The first and foremost strategy you’ll apply in Settlers of Catan will be placing your starting settlements. It’s often said of Settlers that this is 50% of your game, and that screwing it up could doom you. This isn’t entirely untrue; the most effective players are the ones that can analyze the board, and place in a way that opens up a good strategic pathway for them. For example, placing a settlement on two high-production wood tiles, and then placing the other near a wood port most likely means that one of your general strategies will be to trade wood in abundance for other resources you need. A player who has a scant supply of sheep and wheat might want to pursue an expansionary strategy, since building cities will be difficult. Your starting placements are where you look at the board, and draw out a mental map of what you’ll most likely end up doing. This is an excellent example of the most basic aspect of strategy: forming a plan.
Tactics – Resource Management, Trading, Building
So maybe your strategy is to capitalize on wood and expand out to better resources and numbers. Just how do you do that? By being tactically minded in the way you play your cards. An important thing to remember is that strategy can’t predict random events, so your tactics will have to deal with them when they come up. What if you want to trade lots of wood 2:1, but for some reason your numbers just aren’t rolling? You’ll have to react. Maybe you want clay, but nobody has clay, but you’re also not rolling wood. Why not trade your other resources for the wood that other players possess, and then cash it in for precious clay? You’re still sticking with your general strategy, and you’ll use that clay to expand outward, but it happened in a way you might have not expected. The good thing is that your good tactics were there to save your butt.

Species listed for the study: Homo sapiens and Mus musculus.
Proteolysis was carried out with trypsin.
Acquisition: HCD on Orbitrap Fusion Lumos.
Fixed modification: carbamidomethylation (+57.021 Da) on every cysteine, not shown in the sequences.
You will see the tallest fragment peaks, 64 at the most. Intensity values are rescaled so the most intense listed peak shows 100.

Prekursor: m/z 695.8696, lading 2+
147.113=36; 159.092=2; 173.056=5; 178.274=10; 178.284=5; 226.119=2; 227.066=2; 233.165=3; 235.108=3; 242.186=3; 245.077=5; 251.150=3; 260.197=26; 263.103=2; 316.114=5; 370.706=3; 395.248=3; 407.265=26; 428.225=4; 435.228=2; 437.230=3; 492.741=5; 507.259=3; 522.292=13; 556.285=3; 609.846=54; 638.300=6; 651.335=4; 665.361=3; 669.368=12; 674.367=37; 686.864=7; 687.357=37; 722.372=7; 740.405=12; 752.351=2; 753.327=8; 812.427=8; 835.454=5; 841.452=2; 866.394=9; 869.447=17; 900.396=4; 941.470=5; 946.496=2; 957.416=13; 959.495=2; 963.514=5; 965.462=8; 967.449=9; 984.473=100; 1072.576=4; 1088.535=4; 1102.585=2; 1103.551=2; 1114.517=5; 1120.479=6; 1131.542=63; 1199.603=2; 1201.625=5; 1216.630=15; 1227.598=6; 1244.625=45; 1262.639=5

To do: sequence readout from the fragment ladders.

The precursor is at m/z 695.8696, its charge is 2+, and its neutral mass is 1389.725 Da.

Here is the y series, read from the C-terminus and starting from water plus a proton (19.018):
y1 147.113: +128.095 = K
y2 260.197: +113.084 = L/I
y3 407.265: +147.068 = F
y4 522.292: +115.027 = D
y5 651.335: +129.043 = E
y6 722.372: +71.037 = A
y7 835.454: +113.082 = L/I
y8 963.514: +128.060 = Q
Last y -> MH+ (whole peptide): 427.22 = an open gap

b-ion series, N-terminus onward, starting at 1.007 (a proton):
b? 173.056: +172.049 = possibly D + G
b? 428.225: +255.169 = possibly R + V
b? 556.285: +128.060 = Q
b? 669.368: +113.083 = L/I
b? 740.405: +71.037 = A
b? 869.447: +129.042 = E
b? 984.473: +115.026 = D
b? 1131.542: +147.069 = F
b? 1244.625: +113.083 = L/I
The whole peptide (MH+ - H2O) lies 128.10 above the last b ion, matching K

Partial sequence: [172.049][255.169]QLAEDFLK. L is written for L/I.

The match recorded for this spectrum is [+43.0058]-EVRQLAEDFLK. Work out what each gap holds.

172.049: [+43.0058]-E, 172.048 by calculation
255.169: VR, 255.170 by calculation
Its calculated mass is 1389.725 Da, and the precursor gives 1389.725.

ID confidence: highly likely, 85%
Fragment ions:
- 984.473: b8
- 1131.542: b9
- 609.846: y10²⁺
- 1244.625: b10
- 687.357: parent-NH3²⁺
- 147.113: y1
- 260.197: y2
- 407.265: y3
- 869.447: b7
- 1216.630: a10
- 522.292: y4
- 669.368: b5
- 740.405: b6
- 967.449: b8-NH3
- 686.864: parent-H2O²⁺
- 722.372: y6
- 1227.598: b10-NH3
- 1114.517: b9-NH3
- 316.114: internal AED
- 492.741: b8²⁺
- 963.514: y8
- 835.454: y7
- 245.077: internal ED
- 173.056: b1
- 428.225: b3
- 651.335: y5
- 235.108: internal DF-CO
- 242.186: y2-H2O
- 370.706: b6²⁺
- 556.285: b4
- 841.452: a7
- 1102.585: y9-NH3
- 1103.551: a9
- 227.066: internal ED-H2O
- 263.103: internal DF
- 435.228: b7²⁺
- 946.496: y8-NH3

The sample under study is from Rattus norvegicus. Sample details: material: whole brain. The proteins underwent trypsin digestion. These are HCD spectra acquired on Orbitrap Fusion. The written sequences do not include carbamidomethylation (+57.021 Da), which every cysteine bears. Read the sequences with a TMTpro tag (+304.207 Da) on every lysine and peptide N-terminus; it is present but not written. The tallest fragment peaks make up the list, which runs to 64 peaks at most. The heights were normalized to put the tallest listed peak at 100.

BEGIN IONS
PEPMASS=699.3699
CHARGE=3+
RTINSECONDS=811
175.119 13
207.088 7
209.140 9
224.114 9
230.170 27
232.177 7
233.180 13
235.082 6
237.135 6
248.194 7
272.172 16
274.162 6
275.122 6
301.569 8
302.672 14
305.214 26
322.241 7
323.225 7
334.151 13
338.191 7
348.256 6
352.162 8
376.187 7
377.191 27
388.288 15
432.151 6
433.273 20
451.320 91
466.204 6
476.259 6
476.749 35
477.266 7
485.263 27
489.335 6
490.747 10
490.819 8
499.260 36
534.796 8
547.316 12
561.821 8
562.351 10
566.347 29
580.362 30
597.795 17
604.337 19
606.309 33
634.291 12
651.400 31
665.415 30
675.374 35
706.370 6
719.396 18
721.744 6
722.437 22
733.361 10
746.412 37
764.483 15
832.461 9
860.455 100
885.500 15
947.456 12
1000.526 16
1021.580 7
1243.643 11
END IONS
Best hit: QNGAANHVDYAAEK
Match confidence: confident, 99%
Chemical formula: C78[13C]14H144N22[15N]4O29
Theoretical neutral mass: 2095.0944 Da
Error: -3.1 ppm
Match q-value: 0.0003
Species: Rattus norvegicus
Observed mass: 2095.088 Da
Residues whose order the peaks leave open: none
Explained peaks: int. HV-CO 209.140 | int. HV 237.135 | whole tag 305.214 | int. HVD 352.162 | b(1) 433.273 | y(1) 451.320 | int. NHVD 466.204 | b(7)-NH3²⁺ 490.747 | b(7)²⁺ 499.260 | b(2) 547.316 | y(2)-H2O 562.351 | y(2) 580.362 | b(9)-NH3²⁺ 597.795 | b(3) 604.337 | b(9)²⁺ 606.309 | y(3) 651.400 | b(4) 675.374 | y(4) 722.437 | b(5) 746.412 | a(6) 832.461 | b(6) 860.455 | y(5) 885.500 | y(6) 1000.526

7 Wonders – Changing Strategies
Strategy – Find an “Emphasis”
7 Wonders (without expansions) is an example of a game that leans towards a more tactical nature. You’re almost always just reacting to whatever hand you’ll get, but even in this there is strategy. Your Wonder Board, for example, is telling. It would be foolish, for example, to not make some use of science if your board gives you a free science symbol. Maybe you’re on Giza Side B; you’ll probably want to fill up all your wonder spots, and looking at the resources necessary will give you a clue as to what resources you need to focus on. Looking at your neighbors can also help you form your strategy. If your neighbor is the science guy, maybe you’ll want to bury the science cards that come through to use them on your wonders.
Tactics – Adapting and Reacting